This morning on CNN’s State of the Union, New York congressmen Jerrold Nadler (D) effectively dismantled the arguments of his fellow Empire State colleague Peter King (R), who has been one of the most outspoken opponents of the new Islamic center project in lower Manhattan.
King argued that, while he respects Muslims’ “right” to build a new center, “they should listen to public opinion” and “should voluntarily move the mosque away from Ground Zero.” Nadler, the chairman of the House Judiciary Subcommittee on the Constitution, explained, “We do not put the Bill of Rights…to a vote. The reason we have a Bill of Rights is that you have your religious rights…whether majorities like you or not, frankly.”
Nadler then addressed the biggest fallacy of the right-wing argument: namely, that in their opposition to the Islamic center, they are ascribing collective guilt on all Muslims for the terrorist acts of 9/11:
NADLER: [W]hat they are saying essentially is how can you put a mosque there when, after all, Muslims attacked us on 9/11, and this is ripping open a wound? Well, the fallacy is that Al Qaida attacked us. Islam did not attack us. Islam, like Christianity, like Judaism, like other religions, has many different people, some of whom regard other adherents of the religion as heretics of one sort or another. It is only insensitive if you regard Islam as the culprit, as opposed to Al Qaida as the culprit. We were not attacked by all Muslims. And there were Muslims who were killed there, there were Muslims who were killed there. There were Muslims who ran in as first responders to help. And we cannot take any position like that.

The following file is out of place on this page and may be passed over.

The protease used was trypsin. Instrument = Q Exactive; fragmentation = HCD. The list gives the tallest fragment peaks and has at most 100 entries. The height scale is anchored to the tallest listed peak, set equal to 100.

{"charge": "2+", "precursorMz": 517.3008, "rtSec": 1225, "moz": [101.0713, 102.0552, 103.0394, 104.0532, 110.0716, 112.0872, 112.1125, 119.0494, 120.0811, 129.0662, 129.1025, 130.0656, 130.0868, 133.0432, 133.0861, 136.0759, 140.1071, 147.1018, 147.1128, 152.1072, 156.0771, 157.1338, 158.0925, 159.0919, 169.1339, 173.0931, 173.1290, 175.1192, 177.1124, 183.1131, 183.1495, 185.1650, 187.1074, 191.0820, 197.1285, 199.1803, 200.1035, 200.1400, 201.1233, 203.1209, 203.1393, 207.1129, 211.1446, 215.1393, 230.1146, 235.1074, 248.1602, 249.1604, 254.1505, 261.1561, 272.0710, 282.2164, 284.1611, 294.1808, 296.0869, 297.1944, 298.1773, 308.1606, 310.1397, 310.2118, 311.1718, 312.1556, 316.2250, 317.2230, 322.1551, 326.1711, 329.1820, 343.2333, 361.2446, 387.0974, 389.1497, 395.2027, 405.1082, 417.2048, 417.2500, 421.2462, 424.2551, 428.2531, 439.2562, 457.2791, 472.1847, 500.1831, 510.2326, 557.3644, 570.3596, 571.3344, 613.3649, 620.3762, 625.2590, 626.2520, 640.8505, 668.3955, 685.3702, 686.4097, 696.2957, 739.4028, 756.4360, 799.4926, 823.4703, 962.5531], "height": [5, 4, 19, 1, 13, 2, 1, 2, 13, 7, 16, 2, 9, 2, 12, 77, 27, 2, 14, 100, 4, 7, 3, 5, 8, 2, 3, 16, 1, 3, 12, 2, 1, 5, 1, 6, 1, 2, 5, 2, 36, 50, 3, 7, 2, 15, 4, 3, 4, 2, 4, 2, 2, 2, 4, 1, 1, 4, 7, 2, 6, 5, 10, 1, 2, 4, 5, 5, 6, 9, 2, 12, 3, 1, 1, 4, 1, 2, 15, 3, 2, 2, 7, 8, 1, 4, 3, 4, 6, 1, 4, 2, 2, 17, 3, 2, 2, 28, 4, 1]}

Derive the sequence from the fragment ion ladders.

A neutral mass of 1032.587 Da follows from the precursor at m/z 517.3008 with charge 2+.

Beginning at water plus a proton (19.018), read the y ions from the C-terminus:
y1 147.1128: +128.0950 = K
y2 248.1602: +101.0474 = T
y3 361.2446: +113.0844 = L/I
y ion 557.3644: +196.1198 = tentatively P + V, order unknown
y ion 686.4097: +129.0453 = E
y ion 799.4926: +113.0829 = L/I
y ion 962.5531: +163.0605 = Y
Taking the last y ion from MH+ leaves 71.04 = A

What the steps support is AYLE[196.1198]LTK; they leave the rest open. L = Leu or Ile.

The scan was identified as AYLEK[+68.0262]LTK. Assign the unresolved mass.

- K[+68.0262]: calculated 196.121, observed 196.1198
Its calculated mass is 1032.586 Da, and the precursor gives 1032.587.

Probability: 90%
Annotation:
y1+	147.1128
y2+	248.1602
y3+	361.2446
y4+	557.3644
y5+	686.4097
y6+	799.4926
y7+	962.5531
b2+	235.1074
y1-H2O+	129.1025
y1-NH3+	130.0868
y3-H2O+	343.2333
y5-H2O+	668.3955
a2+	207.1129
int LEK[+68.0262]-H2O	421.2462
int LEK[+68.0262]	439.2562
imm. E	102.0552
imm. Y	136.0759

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King — who has said he thinks there are “too many mosques in this country” and is an advocate of racially profiling all Muslims — claimed that he has been a defender of Islam. But, he added, the 9/11 attack “was carried out in the name of Islam,” and therefore, the new Islamic center would simply be rubbing “salt in the wounds.”
“[O]bjecting to this mosque would be as objectionable if you wouldn’t object to a church or a synagogue in the same place because that’s blaming all Islam and you can’t blame an entire religion,” Nadler explained. He then ticked through three prominent examples of GOP hypocrisy on the “Ground Zero mosque”:
1) Nadler: “One, there is a mosque in the Pentagon, which is also hallowed ground. No one objects to that.” [Link]
2) Nadler: “Second, the people who want to build this facility, which is partially a mosque and partially a community center, have a mosque a few blocks away from there, which no one has objected to.” [Link]
3) Nadler: “I would take the sincerity of many of the Republican critics of this…if they were supporting, as Peter is, but very few other Republicans are, the bill to give health care coverage to the 9/11 heroes and responders which all but 12 Republicans voted against in the House last week.” [Link]